That being said, thank you for reading this! Or at least for looking at some photos! I wouldn’t do it again alone. I wouldn’t do the Death Valley with assistance. I would bike from San Francisco to Los Angeles/San Diego on a tangem bike and only with a (attractive California) girl ;). I’m not interested in biking very long distances with a group of cyclists because it’s hard to find people with the same skills and fitness level. Looking forward for new adventures! 🙂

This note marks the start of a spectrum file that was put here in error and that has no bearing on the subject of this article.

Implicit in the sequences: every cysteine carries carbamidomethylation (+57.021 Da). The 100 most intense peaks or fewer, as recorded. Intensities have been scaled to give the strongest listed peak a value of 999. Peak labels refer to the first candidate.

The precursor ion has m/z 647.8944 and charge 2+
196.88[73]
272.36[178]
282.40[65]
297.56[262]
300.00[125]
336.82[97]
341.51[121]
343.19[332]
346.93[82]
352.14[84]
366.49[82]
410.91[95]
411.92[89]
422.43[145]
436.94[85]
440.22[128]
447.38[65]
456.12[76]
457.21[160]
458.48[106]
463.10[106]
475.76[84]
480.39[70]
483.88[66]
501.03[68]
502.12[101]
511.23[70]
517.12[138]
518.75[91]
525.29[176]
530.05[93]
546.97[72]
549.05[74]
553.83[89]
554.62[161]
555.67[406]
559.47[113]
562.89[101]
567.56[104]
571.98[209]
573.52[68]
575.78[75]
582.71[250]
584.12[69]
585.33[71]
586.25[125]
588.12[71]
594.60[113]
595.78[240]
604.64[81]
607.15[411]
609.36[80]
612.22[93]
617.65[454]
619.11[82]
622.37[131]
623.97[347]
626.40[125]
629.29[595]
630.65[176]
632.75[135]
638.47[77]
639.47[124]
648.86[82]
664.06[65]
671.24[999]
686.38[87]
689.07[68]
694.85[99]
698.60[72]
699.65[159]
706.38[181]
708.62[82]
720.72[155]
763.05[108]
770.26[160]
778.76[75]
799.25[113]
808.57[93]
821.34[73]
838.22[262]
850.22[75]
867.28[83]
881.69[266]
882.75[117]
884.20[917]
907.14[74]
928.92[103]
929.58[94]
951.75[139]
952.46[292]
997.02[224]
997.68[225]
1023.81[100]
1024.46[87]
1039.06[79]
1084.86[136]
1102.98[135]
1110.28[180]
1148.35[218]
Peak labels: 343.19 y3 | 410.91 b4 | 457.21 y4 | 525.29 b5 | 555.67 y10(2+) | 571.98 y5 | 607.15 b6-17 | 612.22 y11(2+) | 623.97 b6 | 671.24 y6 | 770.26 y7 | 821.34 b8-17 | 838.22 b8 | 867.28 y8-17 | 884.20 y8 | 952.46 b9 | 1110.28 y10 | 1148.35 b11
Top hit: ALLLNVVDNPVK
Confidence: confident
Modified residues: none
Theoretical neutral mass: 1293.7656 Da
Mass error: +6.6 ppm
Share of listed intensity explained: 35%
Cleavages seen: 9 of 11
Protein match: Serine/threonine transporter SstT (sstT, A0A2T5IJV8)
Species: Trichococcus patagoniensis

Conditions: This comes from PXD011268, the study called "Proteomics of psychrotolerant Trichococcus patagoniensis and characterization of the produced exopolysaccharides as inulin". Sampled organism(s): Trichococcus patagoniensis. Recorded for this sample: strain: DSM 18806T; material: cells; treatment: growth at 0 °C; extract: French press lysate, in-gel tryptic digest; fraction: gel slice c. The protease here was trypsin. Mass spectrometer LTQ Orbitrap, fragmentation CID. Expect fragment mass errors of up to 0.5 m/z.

6 răspunsuri to “My epic 9 days bike trip”

  1. wewewwewe Says:

    One man, one bike.

  2. Cip Says:

    super tare:)

  3. Taner Says:

    Interesting story and funny way to tell it 🙂 Congrats!

  4. Mihai Diac Says:

    Fain !

  5. pauldiac Says:

    Am citit si eu acum putin, Felicitari iar si la mai mare! Sa stii ca se poate merge si in mai multi si e foarte fain, dar nu cum am mers noi doar doi. Cand sunt 5-6 si se fac echipe care se schimba de la o zi la alta, variatii de la traseu cu despartiti si intalnit iar la loc, clacheaza cate unul, ma rog, merge frumos si in mai multi.

  6. Frank Says: